On Jan. 24, Smothermon pleaded guilty in federal court in Santa Fe, New Mexico. An indictment charged Smothermon, and two other residents of Albuquerque, Mariah Ferry, 22, and Jose Torrez, 48, with kidnapping, kidnapping resulting in death, and conspiracy to kidnap.
Smothermon, Ferry, Torrez and other co-conspirators plotted to retaliate against two victims they believed had stolen marijuana from Smothermon’s home, where he resided with Ferry. On Aug. 8, 2017, Torrez alerted Smothermon that the first victim, identified in records as J.S., was present at Torrez’s home. Ferry drove Smothermon to Torrez’s home where they brutally beat J.S. with a baseball bat and the butt of a gun.
Smothermon and his companions then put J.S. in the trunk of Ferry’s car and bound his hands, ankles and mouth with tape. Ferry and Smothermon drove J.S. to another home, where he died shortly after arriving. Ferry and Smothermon then mutilated J.S.’s body in a shed.
Later the same day, Smothermon contacted the second victim, identified in records as M.T., under a ruse that Smothermon wanted to buy marijuana from him. When M.T. arrived at Smothermon’s home, Smothermon, Ferry and others bound, gagged and assaulted him for hours. After several hours, two other people took M.T. to another location where they held him overnight before eventually releasing him. On Aug. 9, 2017, Ferry drove Smothermon and another person to a rural area where they buried J.S.’s body in a shallow grave.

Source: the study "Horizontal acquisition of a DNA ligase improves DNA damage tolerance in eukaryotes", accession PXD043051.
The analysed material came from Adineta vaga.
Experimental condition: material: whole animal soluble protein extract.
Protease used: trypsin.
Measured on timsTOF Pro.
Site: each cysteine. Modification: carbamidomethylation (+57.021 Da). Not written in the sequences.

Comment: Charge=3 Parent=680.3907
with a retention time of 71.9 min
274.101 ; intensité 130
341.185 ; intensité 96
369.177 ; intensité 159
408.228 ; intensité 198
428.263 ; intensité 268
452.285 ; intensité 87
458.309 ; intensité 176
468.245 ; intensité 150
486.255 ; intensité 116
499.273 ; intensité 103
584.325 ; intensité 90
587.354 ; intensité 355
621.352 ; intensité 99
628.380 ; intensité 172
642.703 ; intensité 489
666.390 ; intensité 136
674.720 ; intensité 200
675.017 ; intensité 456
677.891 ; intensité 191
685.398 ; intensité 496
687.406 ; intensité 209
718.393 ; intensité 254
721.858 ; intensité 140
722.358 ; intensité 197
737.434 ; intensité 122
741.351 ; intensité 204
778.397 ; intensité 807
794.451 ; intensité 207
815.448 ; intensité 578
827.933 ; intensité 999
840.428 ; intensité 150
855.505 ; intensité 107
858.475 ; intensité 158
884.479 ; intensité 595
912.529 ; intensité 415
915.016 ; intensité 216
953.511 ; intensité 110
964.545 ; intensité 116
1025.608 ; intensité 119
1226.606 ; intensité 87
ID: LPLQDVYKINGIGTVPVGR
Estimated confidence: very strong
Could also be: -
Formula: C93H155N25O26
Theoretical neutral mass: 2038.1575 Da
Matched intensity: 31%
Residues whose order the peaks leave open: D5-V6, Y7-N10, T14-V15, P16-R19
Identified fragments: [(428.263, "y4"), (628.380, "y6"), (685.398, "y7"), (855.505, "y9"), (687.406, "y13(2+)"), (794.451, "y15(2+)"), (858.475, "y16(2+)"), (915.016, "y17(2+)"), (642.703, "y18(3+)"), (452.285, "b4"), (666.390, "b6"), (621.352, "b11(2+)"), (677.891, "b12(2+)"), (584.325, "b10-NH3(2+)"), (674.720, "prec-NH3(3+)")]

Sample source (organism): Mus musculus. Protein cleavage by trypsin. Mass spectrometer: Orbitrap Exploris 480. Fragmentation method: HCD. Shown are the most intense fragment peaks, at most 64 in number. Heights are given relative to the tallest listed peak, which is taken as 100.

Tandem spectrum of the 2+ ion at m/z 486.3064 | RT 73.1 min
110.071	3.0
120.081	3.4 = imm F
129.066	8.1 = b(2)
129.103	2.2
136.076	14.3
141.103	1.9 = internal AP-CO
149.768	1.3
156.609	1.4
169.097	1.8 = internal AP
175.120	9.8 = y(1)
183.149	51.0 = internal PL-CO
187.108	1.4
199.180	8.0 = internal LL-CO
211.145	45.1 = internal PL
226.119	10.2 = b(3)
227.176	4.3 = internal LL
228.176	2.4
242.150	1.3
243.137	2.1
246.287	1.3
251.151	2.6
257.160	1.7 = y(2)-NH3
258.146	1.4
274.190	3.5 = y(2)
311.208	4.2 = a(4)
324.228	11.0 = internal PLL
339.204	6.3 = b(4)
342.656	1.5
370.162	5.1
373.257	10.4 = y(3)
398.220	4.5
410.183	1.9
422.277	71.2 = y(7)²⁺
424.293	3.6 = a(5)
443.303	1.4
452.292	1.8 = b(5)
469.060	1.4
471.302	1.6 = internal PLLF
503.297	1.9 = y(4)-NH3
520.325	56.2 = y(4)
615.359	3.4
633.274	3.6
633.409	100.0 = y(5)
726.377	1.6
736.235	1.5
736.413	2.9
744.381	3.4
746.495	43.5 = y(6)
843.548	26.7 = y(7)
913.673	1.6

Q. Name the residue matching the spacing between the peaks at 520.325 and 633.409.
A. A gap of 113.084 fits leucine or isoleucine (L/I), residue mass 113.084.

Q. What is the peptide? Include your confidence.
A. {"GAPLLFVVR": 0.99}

KRQE reported: In the motion, prosecutors point to video the couple took of the crime, where Ferry is giggling at times as she uses a hatchet on the body.
They argue she’ll appear to the court as a soft-spoken, young-looking girl with no criminal record, but “she possesses a darkness that forms the basis of her true history and characteristics.”
The document elaborates on the torture and mutilation, saying the young woman used a hatchet in the murder, then helped carve up the body and sever the victim’s genitals while taking pictures and videos of it all.
“Mr. Smothermon’s guilty plea and lengthy sentencing in this case are an example of how drug trafficking leads to violence,” said DEA Special Agent in Charge Kyle W. Williamson. “DEA will continue to work closely with its law enforcement partners to investigate drug trafficking and associated violent crime in order to bring to justice those who threaten the safety of our communities.”
Ferry pleaded guilty on Feb. 13 to kidnapping and conspiracy to kidnap. On June 26, the court sentenced her to 30 years in prison followed by 5 years of supervised release. On Feb. 13, Torres pleaded guilty to conspiracy to kidnap and faces 14 years in prison.